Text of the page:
I was thinking about how churches spend their money. Given all the verses in the Bible on finances and the sheer number of Christians who ascribe to Dave Ramsay’s philosophies, one would think we Christians in America would have this money thing down pat.
One would think.
But what would happen if we were to scrap the way we think about church budgets and adopt something more aligned to what the Bible says?
I could list a thousand verses on money in this post, but you already know them, right? We all know them. We just don’t adhere to them very well.
Here is what I’m thinking:
First, let’s take church staff salaries off the table for now. This is a baby-step process I’m advocating, and it’s no use angering anyone by suggesting we reevaluate staff costs now. Maybe when we’re more mature in the Lord.
Take the church budget and set salaries aside. Now take all the money leftover and split it into two equal piles: Inreach and Outreach.
The Bible states that we must take care of the needs of the brethren. That’s our Inreach. In truth, staff salaries should be part of Inreach, but we’ve got them excluded for now. Inreach covers the church physical plant, programs, and benevolences given to church members who need financial assistance.
The Bible states that we then take care of those outside the church. That’s our Outreach. Missions, connecting with lost people, and benevolences for the needy outside the church community comprise Outreach.
And that’s your basic church budget. I think that’s a Kingdom-minded approach, don’t you?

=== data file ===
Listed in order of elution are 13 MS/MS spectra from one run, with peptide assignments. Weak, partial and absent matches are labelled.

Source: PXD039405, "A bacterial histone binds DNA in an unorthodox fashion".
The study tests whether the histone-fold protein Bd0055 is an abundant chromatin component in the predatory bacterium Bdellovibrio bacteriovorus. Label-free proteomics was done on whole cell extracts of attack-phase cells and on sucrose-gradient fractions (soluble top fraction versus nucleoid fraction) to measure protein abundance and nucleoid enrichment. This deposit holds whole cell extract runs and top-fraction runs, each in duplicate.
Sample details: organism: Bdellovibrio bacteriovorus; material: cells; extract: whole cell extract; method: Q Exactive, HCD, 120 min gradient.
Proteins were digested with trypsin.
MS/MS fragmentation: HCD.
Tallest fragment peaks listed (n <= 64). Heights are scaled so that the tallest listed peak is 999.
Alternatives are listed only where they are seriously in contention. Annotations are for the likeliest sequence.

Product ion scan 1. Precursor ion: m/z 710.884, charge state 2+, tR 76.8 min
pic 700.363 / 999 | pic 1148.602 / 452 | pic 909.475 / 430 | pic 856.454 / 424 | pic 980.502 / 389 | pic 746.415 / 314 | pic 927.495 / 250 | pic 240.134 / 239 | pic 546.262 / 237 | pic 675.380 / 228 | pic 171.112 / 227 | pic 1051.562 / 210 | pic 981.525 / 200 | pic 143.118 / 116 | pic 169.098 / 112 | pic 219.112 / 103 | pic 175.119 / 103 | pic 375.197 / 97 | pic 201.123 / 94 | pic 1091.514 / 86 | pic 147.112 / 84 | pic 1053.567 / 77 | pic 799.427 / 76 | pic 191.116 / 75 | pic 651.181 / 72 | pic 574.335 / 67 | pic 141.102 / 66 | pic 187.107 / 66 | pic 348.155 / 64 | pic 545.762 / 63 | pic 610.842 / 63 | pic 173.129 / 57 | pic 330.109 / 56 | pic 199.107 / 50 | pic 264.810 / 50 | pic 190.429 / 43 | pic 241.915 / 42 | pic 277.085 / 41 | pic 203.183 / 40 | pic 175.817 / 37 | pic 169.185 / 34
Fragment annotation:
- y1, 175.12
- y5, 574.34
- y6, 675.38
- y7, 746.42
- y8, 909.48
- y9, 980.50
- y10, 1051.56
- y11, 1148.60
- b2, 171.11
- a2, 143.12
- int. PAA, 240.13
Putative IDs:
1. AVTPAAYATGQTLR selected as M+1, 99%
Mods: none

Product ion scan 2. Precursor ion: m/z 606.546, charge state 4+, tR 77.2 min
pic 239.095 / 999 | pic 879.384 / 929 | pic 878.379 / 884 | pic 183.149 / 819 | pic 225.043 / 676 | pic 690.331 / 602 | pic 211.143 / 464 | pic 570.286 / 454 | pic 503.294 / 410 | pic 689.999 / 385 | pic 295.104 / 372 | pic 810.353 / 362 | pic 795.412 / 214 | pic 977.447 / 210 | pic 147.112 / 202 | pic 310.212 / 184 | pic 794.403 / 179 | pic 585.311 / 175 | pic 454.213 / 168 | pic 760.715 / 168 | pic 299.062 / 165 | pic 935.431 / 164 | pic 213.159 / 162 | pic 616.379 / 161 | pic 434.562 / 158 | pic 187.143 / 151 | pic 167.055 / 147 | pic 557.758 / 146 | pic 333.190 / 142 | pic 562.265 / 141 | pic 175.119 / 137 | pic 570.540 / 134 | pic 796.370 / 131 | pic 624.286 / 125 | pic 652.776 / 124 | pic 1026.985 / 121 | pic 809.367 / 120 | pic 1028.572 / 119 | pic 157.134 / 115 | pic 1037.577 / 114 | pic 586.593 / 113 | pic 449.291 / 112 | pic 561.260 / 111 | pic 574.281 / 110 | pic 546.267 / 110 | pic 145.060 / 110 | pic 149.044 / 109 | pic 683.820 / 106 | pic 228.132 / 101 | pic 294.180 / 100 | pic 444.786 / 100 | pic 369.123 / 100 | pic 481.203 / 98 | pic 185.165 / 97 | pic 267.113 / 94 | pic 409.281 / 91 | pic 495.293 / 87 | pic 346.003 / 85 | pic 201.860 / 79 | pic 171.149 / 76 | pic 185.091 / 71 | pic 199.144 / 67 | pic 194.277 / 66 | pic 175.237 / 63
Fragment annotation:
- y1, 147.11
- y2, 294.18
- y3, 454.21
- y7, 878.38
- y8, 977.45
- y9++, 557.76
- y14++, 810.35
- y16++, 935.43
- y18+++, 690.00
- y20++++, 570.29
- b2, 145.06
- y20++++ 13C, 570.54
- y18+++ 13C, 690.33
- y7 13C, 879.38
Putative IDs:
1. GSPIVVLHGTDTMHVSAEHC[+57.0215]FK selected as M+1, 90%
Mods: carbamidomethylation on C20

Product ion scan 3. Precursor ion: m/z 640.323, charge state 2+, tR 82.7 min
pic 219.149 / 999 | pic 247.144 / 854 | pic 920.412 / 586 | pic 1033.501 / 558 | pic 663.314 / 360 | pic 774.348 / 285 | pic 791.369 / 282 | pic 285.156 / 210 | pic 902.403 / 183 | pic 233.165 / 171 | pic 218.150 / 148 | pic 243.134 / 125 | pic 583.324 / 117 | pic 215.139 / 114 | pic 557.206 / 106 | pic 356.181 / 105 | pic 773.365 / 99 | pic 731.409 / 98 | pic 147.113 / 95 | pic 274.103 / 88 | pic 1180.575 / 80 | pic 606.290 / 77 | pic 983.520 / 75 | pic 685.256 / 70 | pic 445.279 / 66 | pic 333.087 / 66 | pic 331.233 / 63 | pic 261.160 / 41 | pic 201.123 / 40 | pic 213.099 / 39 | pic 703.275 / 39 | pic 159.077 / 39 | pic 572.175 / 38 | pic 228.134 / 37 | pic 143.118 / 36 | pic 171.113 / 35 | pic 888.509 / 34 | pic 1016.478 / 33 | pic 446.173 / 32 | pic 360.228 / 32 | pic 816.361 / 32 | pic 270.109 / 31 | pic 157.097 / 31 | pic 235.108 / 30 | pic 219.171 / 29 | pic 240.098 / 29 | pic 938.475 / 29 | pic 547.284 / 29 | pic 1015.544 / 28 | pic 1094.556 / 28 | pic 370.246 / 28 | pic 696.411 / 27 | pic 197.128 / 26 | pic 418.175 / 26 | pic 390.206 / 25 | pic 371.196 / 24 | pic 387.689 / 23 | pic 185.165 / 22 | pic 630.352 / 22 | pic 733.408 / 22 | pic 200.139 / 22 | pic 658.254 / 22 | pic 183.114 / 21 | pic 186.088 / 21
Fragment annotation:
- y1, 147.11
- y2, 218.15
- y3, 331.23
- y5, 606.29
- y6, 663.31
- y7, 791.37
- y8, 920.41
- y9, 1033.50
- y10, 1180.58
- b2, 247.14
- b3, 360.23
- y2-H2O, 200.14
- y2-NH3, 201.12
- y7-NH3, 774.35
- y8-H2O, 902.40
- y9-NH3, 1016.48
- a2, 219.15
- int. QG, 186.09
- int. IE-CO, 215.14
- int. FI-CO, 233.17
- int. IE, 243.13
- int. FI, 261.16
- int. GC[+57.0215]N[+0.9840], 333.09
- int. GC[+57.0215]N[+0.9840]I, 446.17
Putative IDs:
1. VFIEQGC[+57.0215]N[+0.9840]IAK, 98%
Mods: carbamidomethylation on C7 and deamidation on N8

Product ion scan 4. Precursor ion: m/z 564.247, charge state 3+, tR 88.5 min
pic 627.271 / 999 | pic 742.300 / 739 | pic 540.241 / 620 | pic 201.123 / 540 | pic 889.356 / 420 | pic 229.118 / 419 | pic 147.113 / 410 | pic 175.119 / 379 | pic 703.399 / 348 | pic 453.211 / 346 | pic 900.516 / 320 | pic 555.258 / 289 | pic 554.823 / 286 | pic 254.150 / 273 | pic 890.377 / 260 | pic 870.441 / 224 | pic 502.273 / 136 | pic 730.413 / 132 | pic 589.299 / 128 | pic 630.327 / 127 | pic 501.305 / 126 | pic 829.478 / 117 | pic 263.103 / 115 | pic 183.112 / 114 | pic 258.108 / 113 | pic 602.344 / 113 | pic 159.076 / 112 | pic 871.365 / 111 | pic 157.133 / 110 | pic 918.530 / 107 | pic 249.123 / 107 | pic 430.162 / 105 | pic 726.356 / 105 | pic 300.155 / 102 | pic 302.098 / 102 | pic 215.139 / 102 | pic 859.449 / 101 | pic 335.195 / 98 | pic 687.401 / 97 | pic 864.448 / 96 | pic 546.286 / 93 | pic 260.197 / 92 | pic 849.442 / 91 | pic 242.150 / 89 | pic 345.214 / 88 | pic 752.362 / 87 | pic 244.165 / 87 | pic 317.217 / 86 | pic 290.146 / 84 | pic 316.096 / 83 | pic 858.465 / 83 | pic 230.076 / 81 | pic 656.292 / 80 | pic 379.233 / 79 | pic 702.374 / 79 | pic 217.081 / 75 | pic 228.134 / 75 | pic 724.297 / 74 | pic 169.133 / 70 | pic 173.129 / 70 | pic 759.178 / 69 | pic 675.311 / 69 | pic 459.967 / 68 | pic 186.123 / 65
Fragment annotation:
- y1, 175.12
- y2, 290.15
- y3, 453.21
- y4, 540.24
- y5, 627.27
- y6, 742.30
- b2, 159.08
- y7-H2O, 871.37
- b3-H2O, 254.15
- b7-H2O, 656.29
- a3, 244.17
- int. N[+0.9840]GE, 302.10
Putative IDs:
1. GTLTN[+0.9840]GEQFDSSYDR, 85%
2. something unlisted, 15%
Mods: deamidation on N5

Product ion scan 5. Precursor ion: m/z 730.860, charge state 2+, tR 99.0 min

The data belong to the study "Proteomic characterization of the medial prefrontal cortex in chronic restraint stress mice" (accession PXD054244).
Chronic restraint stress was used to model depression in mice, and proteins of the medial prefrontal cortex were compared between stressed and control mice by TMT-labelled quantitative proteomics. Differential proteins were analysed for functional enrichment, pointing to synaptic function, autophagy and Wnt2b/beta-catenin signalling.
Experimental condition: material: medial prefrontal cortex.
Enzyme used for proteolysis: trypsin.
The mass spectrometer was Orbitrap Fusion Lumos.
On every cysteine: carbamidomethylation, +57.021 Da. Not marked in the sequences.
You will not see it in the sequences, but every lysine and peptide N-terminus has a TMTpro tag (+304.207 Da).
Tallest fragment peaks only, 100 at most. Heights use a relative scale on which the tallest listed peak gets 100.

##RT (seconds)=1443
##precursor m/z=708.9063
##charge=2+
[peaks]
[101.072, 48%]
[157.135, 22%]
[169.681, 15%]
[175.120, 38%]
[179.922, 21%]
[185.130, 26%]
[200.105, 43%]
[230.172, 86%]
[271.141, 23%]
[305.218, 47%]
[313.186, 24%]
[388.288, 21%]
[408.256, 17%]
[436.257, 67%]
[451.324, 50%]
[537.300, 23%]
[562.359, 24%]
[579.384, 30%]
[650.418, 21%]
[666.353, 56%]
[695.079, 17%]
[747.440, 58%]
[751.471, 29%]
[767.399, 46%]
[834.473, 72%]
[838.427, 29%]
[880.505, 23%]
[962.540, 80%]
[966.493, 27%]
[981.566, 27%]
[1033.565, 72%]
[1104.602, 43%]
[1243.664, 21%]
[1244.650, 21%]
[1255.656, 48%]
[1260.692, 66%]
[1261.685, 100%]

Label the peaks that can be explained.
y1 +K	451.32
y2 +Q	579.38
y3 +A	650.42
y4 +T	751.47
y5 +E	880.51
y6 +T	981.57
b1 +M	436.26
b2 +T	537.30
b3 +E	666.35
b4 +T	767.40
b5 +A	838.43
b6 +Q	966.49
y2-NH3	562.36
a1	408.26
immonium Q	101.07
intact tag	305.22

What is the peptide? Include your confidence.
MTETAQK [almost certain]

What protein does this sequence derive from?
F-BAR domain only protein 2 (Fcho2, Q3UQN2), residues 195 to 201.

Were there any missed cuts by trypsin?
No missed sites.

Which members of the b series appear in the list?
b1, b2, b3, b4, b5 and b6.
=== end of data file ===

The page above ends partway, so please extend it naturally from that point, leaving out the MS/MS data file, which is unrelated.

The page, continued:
Now how many churches out there work that way?
I would suggest that Inreach and staff salaries dominate most church budgets. But there is a HUGE “however”: Inreach as allocated in too many churches leaves almost no money for benevolences given to church members. In fact, benevolences monies, whether for Inreach or Outreach, are often the smallest pool of cash in the church budget.
So much for “Give and it shall be given to you.”
As much as we talk about being others-centric in the American Church, our church budgets don’t reflect this. We really are too self-centered. For many churches, the Great Commission is thwarted by building and physical plant maintenance costs. When a church allocates little money for outsiders, it grows into itself and withers.
If you are a church leader, consider a different way of budgeting that better reflects the Kingdom of God. If it means not erecting a $10 million building so you can use those funds to finance the education of single moms in your community instead, then cancel the groundbreaking ceremony. If it means a Sunday School teacher who has been out of work gets to keep his house because you set aside monies for this kind of help, then go for it.
We live in disconcerting times. If we don’t adjust the way the Church spends money, we won’t be the first choice when lost people come looking for answers. The Church will look like any other worldly, tightfisted corporate entity, and no one is running to Megabiz Inc. for salvation.